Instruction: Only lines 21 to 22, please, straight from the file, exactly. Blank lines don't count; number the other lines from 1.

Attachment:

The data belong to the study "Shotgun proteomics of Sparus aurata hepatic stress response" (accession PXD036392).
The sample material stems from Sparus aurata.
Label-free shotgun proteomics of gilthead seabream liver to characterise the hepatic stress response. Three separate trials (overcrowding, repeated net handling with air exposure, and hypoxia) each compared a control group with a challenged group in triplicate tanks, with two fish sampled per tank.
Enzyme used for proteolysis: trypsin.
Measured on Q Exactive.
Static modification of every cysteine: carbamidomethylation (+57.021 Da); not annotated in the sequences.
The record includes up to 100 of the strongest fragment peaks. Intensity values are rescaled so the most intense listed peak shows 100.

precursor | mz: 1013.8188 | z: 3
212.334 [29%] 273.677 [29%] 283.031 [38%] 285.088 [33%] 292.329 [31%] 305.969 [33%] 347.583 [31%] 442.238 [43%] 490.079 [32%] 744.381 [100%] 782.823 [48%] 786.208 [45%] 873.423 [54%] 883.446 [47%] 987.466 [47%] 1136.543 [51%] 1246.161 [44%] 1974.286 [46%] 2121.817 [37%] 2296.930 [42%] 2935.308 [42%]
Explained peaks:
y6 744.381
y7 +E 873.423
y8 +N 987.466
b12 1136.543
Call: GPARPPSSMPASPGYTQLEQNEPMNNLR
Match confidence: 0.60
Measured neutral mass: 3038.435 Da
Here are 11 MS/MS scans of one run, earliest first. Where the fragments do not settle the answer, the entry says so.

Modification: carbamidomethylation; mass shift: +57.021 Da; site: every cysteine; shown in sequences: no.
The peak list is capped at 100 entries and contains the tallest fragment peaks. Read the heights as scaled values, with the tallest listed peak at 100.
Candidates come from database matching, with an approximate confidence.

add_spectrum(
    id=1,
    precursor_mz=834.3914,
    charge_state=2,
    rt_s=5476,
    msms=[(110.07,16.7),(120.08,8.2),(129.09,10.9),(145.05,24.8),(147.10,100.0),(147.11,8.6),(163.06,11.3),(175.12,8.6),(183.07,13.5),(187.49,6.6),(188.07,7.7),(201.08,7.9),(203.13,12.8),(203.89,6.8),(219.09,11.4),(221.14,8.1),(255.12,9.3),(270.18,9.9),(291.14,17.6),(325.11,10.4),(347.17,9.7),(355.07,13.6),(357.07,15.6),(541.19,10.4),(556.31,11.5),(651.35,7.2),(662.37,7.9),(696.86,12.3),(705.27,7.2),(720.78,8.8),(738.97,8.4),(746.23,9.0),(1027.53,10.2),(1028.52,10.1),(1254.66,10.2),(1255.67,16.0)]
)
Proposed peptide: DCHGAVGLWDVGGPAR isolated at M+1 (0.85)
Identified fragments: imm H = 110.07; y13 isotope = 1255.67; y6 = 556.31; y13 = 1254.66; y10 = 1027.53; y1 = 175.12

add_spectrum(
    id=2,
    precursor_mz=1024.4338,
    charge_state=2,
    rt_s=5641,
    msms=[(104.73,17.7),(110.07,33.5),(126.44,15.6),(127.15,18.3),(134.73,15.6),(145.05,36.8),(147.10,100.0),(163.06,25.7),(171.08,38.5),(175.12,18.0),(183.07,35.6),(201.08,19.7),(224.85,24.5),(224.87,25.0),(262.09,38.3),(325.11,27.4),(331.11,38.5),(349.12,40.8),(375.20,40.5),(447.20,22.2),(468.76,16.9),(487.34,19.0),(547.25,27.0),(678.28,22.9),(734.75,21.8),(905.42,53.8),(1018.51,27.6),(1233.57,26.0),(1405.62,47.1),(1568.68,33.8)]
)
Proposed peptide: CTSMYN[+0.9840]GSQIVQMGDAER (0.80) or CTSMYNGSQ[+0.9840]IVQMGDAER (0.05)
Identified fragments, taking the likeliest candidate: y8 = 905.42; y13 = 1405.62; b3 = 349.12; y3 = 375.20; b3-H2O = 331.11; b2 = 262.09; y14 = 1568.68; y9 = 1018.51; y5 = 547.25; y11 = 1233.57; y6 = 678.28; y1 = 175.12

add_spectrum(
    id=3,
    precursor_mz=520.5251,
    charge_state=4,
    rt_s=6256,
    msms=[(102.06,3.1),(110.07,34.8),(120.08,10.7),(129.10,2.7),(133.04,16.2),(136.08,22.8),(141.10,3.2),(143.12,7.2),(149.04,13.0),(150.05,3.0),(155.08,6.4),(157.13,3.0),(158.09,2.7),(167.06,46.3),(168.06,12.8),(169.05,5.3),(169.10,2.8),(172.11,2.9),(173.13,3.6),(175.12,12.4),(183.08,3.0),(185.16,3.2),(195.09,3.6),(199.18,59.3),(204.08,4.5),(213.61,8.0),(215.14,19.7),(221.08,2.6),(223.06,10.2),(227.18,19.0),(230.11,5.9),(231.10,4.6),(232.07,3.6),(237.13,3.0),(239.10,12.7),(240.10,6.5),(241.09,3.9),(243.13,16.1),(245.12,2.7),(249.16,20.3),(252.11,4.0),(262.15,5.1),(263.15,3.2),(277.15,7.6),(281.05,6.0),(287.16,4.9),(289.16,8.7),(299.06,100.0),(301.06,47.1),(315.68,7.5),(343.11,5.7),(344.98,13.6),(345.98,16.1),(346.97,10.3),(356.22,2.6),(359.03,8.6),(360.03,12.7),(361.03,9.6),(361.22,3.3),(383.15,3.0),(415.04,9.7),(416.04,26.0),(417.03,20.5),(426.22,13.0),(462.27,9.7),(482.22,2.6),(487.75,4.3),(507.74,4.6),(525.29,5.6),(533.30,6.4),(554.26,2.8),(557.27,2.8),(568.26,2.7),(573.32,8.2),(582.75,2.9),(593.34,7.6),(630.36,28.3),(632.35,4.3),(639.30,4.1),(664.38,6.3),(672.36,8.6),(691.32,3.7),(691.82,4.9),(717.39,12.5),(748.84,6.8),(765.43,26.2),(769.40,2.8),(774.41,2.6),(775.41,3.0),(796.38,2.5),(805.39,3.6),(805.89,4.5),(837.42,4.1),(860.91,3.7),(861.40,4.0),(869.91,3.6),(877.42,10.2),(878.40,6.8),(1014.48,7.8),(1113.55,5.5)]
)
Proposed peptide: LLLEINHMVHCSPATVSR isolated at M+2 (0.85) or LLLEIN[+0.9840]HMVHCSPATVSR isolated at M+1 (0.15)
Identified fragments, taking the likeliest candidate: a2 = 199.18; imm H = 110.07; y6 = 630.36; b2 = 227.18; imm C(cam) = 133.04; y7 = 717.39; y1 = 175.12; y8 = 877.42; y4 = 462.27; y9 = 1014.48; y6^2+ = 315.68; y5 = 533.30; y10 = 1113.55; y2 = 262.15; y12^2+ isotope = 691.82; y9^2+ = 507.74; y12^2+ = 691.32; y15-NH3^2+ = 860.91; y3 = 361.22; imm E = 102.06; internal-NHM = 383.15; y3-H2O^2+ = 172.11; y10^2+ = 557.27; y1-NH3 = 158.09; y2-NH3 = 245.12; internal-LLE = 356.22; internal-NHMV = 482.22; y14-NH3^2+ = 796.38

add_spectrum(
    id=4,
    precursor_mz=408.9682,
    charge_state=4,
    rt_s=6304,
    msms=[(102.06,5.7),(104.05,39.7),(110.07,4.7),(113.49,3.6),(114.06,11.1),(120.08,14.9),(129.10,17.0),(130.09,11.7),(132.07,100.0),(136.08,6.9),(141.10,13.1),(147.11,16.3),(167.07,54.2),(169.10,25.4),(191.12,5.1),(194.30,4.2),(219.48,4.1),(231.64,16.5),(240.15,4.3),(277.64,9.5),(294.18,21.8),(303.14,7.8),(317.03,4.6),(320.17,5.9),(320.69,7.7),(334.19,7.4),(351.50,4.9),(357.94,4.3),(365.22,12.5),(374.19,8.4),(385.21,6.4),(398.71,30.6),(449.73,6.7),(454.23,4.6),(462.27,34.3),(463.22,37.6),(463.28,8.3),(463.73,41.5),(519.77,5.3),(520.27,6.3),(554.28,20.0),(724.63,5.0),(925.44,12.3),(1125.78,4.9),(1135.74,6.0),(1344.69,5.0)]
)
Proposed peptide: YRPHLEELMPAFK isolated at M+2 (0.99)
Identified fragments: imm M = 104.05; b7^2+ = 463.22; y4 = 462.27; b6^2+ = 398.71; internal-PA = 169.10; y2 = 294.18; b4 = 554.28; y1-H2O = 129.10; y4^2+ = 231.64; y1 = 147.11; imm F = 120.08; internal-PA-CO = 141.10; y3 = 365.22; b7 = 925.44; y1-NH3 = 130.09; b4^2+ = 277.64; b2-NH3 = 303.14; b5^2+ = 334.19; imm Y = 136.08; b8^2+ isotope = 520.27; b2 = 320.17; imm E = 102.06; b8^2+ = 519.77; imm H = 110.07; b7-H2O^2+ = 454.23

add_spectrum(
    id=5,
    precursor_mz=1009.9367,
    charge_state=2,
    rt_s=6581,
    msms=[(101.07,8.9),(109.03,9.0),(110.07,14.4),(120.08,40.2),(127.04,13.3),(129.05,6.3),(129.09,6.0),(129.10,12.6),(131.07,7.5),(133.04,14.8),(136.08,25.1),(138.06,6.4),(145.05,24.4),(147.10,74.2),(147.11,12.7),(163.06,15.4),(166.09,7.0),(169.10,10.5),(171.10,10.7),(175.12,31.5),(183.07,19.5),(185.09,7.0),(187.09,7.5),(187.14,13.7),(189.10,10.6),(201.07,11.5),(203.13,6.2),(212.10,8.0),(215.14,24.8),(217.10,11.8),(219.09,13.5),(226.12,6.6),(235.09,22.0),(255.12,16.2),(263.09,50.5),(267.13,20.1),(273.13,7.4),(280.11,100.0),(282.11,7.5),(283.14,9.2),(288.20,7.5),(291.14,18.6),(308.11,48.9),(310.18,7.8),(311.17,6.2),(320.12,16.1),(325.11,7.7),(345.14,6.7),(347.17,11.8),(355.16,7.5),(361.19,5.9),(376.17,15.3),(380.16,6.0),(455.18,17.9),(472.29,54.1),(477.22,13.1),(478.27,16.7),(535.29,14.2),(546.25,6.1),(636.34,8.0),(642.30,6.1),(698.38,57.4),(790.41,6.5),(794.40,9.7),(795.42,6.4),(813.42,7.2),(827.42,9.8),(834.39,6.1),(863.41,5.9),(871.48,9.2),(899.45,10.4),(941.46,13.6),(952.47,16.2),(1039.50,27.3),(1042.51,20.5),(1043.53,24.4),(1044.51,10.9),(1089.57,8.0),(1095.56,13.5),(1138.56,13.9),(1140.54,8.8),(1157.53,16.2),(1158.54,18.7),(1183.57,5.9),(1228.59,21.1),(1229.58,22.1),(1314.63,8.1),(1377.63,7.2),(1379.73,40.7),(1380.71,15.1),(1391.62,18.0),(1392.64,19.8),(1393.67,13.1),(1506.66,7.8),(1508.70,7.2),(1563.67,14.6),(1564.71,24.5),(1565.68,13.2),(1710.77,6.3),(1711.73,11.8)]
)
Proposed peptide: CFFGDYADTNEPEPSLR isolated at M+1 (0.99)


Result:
Candidates come from database matching, with an approximate confidence.

add_spectrum(